Subsequently, in early 2009, Pickens restated during a Meet the Press interview with Tom Brokaw that he would bet $10 the price of oil would "be back to $100 a year from now". Two weeks later reporter John Stossel made a public $10,000 bet with Pickens about whether or not the price of oil would surpass $100 by the first quarter of 2010.[71] The bet ended on May 22, 2010, with the price of oil at $69.92.[72]

Wind power[edit]

On August 16, 2007, Pickens' Mesa Power announced that it had filed documents with the state of Texas to add four gigawatts of electricity to the state grid. The filing with the Electric Reliability Council of Texas (ERCOT) projected that the project would be completed in 2011 and would include up to 2,700 turbines on up to 200,000 acres (810 km2) in Roberts and adjacent counties in the Texas Panhandle. "We are now meeting with Panhandle landowners and negotiating wind lease and easement agreements," said Pickens. "We are excited at how quickly the pieces are falling into place."[73]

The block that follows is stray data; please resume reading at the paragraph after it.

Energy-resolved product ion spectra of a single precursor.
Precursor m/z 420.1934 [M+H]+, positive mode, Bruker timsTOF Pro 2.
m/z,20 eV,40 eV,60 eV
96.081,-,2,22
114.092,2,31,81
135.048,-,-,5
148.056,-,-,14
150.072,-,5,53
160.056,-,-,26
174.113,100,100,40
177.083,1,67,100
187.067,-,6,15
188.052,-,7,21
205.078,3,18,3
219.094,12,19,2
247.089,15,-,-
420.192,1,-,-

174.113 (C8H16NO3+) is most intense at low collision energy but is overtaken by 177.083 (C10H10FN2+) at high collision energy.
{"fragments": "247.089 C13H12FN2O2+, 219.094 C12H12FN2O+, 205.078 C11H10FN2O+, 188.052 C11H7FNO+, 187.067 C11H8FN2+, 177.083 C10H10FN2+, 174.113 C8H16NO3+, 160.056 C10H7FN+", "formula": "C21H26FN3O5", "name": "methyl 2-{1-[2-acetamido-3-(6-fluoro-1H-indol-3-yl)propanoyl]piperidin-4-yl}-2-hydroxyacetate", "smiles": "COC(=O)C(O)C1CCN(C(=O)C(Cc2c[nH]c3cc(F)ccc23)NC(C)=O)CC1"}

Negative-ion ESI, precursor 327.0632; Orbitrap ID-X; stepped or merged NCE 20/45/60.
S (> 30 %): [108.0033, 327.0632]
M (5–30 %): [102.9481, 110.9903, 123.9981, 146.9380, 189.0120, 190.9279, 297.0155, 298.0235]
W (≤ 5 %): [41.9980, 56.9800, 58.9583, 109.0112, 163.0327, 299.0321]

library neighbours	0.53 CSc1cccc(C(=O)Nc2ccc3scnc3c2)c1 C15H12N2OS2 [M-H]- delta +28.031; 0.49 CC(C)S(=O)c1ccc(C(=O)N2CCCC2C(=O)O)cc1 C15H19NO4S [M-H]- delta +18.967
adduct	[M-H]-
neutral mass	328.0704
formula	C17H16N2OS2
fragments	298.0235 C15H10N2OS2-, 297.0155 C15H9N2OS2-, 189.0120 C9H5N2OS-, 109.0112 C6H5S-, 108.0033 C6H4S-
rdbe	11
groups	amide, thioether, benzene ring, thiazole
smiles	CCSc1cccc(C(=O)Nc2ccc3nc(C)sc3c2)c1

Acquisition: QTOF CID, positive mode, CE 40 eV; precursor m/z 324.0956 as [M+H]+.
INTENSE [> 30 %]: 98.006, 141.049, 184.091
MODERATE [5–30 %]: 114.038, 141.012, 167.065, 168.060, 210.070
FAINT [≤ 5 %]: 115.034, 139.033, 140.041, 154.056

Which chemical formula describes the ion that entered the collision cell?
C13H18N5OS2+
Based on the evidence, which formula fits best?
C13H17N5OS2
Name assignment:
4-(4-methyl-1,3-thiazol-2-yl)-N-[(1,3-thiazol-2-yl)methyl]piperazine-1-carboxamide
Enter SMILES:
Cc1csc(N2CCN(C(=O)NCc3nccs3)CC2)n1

On January 30, 2008, The Oklahoman reported that Pickens was ready to start buying wind turbines for the project within a month, that he planned to buy between 1,700 and 2,000 turbines, and that they will cost from $200 million to $300 million.[74] Pickens added that he has been approached by twenty potential partners on the project but has not yet made a final decision.[74] "We have not picked any banker and we have not picked any partner," Pickens said.[74] "It is kind of nice ... I have decided I can get pretty far down the track before having to make those choices."[74] Pickens predicted that similar wind farm projects could be built in the Texas Panhandle and the Canada–US border in the future.[74]